Sunday, 27 April 2014

A Successful Death Cafe

I'm pleased to say that Huddersfield's first Death Cafe went really well.
I was extremely pleased by how it turned out.
There was a total of 13 people (that's including myself). It was held at the World Peace Cafe at the Vajrapani Buddhist Centre in Birkby. I don't think the discussion group could've had a better venue. A sense of calm and serenity ran throughout the cafe as people discussed death and dying - and ultimately life.
Due to the mixed response on Facebook and on the Huddersfield Examiner's website, I wasn't sure if those who had registered would even turn up. I would say that over 90% of them did (some brought their friends) - and afterwards they asked when the next one would be, which was always nice to hear.
The group started at 2:30pm and at about 2:35 a lady walked into the cafe. She went to the counter and ordered herself a coffee. I wasn't sure if she was part of the group and I didn't know how to ask her. Standing at the door holding a sign that said "DEATH & DYING" crossed my mind, but I thought it might put people off.
'I'll ask her,' a friend said.
He walked up to her and I heard him quietly say, 'Excuse me, have you come for the Death Cafe.'
The look she gave him was as if she was staring Mr G Reaper in the face. 'God, no,' she said.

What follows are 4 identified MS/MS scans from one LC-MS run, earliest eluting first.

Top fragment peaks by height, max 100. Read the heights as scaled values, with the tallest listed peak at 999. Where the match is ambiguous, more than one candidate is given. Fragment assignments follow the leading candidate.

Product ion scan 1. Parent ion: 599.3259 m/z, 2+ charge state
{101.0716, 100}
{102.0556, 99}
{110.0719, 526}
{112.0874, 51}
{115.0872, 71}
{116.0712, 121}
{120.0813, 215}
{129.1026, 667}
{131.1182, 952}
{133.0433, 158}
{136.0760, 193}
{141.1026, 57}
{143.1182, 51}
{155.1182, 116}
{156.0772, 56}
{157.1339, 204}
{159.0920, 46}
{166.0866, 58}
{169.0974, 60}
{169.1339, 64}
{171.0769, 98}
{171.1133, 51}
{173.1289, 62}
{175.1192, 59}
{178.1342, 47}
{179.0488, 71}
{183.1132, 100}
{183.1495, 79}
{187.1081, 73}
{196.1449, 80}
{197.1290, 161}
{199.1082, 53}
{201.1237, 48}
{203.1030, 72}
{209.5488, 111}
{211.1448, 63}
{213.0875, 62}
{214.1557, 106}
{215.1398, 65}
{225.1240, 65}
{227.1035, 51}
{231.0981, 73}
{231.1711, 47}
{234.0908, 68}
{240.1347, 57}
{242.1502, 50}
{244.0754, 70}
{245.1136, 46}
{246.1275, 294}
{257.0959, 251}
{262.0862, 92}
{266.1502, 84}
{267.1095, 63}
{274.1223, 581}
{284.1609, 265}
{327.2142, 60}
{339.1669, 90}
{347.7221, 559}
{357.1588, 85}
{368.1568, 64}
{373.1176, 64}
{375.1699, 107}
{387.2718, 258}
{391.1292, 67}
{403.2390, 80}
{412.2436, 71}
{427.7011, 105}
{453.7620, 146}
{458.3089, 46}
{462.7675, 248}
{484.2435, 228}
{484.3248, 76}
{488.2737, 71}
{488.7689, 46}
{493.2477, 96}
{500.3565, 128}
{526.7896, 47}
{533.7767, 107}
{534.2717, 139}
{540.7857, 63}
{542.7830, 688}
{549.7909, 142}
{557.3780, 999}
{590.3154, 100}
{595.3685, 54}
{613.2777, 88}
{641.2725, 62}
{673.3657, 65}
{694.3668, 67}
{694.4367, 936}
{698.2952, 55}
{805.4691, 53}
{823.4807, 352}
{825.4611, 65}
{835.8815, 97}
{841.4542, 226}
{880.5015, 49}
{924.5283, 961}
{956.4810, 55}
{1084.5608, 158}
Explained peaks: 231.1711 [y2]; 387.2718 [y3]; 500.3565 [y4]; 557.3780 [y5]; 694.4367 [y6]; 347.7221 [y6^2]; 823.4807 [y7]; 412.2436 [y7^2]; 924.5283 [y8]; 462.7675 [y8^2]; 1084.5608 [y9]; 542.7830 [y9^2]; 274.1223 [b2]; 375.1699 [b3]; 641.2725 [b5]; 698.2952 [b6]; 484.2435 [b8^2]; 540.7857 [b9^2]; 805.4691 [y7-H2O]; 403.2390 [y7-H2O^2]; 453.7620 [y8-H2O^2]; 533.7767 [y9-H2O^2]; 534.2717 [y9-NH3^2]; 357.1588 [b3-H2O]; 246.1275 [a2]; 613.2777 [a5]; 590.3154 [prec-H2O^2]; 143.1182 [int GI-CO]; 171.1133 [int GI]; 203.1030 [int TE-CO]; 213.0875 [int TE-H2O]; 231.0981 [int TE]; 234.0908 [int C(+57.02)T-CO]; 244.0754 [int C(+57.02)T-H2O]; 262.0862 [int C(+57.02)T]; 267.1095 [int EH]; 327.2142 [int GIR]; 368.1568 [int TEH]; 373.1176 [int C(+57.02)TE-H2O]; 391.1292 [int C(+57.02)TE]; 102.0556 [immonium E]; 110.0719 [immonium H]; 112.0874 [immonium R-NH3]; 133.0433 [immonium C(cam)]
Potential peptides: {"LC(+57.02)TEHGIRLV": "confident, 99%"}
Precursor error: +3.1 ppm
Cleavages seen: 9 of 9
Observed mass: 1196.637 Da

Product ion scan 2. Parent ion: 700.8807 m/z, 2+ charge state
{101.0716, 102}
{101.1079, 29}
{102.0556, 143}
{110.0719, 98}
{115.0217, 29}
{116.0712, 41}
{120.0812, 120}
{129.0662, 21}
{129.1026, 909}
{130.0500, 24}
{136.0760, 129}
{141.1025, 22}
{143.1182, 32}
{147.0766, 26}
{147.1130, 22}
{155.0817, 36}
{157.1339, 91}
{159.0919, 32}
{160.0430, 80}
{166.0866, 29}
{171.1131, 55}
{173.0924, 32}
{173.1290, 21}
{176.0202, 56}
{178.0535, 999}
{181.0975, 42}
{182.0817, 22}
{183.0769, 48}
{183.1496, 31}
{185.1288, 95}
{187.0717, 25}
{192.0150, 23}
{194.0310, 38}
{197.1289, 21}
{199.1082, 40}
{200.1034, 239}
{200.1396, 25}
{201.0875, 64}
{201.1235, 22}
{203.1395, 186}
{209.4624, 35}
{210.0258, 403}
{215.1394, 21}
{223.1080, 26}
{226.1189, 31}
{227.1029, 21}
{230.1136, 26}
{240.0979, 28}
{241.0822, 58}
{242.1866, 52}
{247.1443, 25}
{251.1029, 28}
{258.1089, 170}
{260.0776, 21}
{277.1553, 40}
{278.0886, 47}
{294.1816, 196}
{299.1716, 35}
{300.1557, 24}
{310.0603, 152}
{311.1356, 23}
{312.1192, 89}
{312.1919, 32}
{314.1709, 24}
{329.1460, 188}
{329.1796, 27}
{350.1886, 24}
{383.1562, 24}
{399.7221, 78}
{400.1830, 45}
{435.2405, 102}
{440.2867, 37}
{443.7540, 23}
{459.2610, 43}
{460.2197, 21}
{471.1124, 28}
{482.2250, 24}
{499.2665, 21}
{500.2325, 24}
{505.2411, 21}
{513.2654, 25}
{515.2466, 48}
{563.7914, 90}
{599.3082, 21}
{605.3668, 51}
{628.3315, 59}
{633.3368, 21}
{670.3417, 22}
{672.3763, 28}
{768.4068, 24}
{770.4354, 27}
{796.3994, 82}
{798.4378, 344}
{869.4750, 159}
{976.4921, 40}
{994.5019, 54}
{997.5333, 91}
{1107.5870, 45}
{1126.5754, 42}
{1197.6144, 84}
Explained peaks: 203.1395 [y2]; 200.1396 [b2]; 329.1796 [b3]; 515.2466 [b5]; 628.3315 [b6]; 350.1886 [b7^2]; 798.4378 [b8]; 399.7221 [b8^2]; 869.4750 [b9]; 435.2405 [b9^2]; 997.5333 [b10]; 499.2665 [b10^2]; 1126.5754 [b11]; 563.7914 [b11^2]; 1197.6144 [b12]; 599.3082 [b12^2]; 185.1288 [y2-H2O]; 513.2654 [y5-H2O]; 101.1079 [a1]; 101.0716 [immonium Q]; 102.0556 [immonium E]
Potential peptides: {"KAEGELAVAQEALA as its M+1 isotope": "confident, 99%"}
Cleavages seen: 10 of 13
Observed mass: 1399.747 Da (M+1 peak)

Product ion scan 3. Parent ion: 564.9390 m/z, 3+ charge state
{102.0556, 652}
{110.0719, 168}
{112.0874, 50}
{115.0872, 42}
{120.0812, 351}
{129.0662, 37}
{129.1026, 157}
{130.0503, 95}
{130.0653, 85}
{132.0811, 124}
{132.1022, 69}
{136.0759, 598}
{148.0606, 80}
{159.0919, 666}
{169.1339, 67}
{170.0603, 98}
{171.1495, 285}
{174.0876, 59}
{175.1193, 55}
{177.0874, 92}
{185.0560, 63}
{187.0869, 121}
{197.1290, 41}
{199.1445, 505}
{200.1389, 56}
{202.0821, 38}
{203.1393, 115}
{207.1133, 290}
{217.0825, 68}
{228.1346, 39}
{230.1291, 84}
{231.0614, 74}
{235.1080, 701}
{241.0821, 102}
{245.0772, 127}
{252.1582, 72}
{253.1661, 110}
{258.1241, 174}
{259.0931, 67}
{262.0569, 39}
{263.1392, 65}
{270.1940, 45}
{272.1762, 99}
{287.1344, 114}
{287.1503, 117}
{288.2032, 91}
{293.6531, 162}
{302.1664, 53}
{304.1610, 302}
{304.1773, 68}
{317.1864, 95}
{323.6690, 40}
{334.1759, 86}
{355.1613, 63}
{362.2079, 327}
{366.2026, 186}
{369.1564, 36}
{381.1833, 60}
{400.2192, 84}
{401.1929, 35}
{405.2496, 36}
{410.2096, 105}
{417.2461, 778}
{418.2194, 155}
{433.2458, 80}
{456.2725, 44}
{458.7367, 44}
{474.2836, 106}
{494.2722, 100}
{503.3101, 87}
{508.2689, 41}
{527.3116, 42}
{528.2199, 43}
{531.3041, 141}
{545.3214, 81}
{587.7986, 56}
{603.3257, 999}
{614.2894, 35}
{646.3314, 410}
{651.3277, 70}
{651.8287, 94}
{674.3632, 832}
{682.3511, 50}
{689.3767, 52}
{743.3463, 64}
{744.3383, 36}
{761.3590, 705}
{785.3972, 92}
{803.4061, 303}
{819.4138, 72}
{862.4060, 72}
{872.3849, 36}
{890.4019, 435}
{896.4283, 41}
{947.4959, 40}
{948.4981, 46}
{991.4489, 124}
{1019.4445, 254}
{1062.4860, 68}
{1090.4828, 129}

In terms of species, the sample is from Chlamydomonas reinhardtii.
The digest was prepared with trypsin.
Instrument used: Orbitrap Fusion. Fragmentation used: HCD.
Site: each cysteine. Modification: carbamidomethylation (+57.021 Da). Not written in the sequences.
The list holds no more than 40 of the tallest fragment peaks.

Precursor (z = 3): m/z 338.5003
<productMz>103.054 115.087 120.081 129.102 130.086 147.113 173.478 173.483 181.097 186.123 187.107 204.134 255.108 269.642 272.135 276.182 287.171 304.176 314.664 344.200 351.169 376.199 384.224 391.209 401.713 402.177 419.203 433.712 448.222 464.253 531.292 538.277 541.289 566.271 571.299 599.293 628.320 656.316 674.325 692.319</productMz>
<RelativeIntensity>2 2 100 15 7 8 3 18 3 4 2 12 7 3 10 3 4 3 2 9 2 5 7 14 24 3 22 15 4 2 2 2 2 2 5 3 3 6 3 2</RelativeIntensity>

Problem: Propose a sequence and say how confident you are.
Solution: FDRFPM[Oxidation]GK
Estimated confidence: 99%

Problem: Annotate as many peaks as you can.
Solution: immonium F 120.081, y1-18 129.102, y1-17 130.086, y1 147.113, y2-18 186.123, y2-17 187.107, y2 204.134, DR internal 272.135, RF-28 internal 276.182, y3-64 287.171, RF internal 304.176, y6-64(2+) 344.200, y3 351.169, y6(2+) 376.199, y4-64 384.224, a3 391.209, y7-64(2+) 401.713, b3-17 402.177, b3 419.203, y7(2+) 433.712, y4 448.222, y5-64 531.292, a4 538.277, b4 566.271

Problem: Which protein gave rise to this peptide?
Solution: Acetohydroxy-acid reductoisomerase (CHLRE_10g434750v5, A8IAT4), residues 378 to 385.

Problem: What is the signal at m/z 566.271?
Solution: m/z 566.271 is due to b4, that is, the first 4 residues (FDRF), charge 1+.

My friend laugh, nervously.
This lady ended up joining the group and was one of the last three people to leave an hour after the group was supposed to finish. 
Even though it was a discussion group based on death, this was only a minute section of the vast range of topics that was covered.
95% of the people who came were meeting one another for the first time. When we talk to strangers we naturally want to share our stories - and over coffee and cake, we naturally listen. When we actively listen to someone it's not only them who benefit, but we do too. Without realising it, when we give someone our attention and our time, a feeling of worth arises within us.
We are giving of ourselves. We are contributing to the greater good.
As for myself, I had to do very little. The admin was taken care of by my good friend, Susan Dewhurst (Over The Rainbow Workshops) and beforehand, all I did was type up and print 10 questions that I thought could be used as a guide, just in case people were stuck for what to talk about next.
The questions were:
1. Do you fear death?
2. How often do you think of death and dying, and why?
3. Do you believe in an afterlife? If you do, how does this belief affect your attitude to death and dying? How does it affect your attitude to living?
(The same goes for if you don't believe in life beyond the physical world; How does this belief affect your attitude to death and dying? How does it affect your attitude to living?)
4. How do you think the Hospice movement has affected our attitude towards death and dying?
5. Do you want to be buried or cremated?
6. Why do you think people don't want to talk about death and dying? Why do you think it is known as a taboo topic?
7. Do you visit cemeteries?
8. Why do you think death is feared by the majority?
9. Have you ever read any books on death and dying?
10. Do you see death as separate from life?
If you're thinking of setting up your own Death Cafe (which is not a cafe but a discussion group based in a cafe) then I highly recommend.
Remember, talking about death is talking about life.
And life isn't that scary, is it?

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